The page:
The British Red Cross has launched an appeal for people caught in the path of Hurricane Irma, including in UK overseas territories in the Caribbean.
The category five hurricane is the most powerful ever recorded in the Atlantic Ocean.
Trevor Botting, former chief of police on St Helena, has been posting updates on Twitter from the Turks and Caicos Islands, where he is in the same role. “It’s going to be a rough few days,” he wrote, with the storm expected to hit on Thursday evening.
Red Cross teams in Barbuda and the British territory of Anguilla are reporting extensive damage. Its volunteers have been gathering relief supplies in Anguilla, the British Virgin Islands, Montserrat, and the Turks and Caicos Islands.
Photographs from the British Virgin Islands have shown a large fleet of hire yachts piled up on one another, with many overturned.
In the UK, Prime Minister Theresa May and Foreign Secretary Boris Johnson have promised strong support, especially for the UK territories.
Mr Johnson said: “Our thoughts go out to the people who have been affected, to those families who have lost loved ones, and as you can expect we are doing everything we can with humanitarian relief and assistance.
“We have the fleet auxiliary boat RFS Mounts Bay in the vicinity, we have people on the ground.
“But what we will be doing now is making an urgent assessment of the further needs of communities in the British Virgin Islands and Anguilla to see what more can be done in terms of financial and humanitarian assistance.”
Ben Webster, head of emergencies at the British Red Cross, said: “Given the scale of the anticipated emergency, any response will likely be highly complex. Some of the islands that are expected to be hit are isolated, and lack basic infrastructure.
“The impact on those communities could be catastrophic.
“Many of the Red Cross branches are already in response mode as they have been dealing with floods in the weeks before Hurricane Irma. Now they must prepare for another emergency – and another storm is following behind.”
Charles Darwin glossed over it, but now St Helena has been officially recognised as Britain’s wealthiest spot on Earth when it comes to natural treasures.
The island is home to a third of the endemic species that are found on British territory around the world – that is, plants and creatures that appear naturally in only one place.
A “stock-take” by the Royal Society for the Protection of Birds puts it far ahead of second-placed Bermuda. But it also highlights severe ignorance in London about the ecology of Britain’s far-flung territories, and a lack of strategy for protecting it.
St Helena even beats the iconic Galapagos Islands – seven times over – when it comes to unique invertebrates (judged on land mass).
Sadly, spiders and insects don’t attract eco tourists in quite the same way as the natural wonders of the Galapagos, but perhaps that’s just as well, given the massive strain that tourism has brought to those islands.
Their human population has grown five-fold since the 1970s, when it had the same number of people as St Helena has today. And with three airports and a stream of cruise ships visiting, they’re under daily threat of alien species being brought in and causing havoc to a fragile eco-system.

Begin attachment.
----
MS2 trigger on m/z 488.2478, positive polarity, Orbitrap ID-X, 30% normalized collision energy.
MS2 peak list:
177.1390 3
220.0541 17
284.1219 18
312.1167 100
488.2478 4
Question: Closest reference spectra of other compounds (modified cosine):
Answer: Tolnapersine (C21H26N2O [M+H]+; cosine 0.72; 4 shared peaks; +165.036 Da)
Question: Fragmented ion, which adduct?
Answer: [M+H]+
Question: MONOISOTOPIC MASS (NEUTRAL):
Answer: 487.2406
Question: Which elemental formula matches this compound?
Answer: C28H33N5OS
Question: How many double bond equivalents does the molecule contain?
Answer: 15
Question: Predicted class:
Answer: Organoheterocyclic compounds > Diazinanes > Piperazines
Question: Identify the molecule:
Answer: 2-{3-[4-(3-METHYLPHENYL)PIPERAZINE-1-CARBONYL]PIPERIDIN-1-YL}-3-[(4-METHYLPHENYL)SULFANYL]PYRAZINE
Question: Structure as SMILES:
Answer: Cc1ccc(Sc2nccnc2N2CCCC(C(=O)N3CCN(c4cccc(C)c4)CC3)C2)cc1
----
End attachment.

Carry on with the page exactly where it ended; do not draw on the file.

Bio-security is already being strengthened on St Helena in readiness for the opening of its first airport in 2016.
A press release from The Castle in Jamestown describes the island as “a mid-Atlantic life-raft of rare and irreplaceable species”.
Concerns about protecting agriculture and public health are cited as further reasons to control what comes in to the island.
The RSPB’s findings have been welcomed by Linda Houston of Shelco, the group planning to build an eco resort at Broad Bottom on St Helena.
She said: “This is great news and underpins the importance of a low volume, high value tourism strategy for St Helena.
“As illustrated by our approach to invasive species clearance and the establishment of [our] wirebird sanctuary, St Helena’s biodiversity is a central component of our scheme.
“In our work at Broad Bottom we aim to encourage innovation and knowledge transfer amongst local and international renowned centres of excellence, which can be applied across the island.”
The RSPB’s stock-take of Britain’s overseas territories is the first one ever to be undertaken.
It was commissioned after a cross-party body of Members of Parliament in London attacked the British government for failing in its duty to protect the environment in its overseas territories.
The Environmental Audit Committee said the government did not even know what it was supposed to be looking after.
The survey brought together all known records from the past 300 years.
Many of the species recorded in those archives are now lost, including the St Helena olive that was rescued from apparent extinction by George Benjamin BEM, who first woke St Helenians up to the importance of their endemic plants.
He also began the planting of gumwood trees on the east of the island that evolved into the Millennium Forest.
A battle is currently being fought to save the false gumwood tree, which has died out in one of its two last remaining outposts. Just seven adult trees survive in a single location, and efforts are being made to harvest and propagate its seeds.
The same delicate technique recently saved the bastard gumwood when it became the world’s rarest tree, with only one specimen surviving.
Jeremy Harris, director of the St Helena National Trust, said: “Over 14 million years, St Helena has developed a totally unique biosphere of incredible diversity protected by thousands of miles of ocean.
“Five hundred years ago, it was discovered by people who brought goats and rats and other species that had a huge impact on its fragile environment.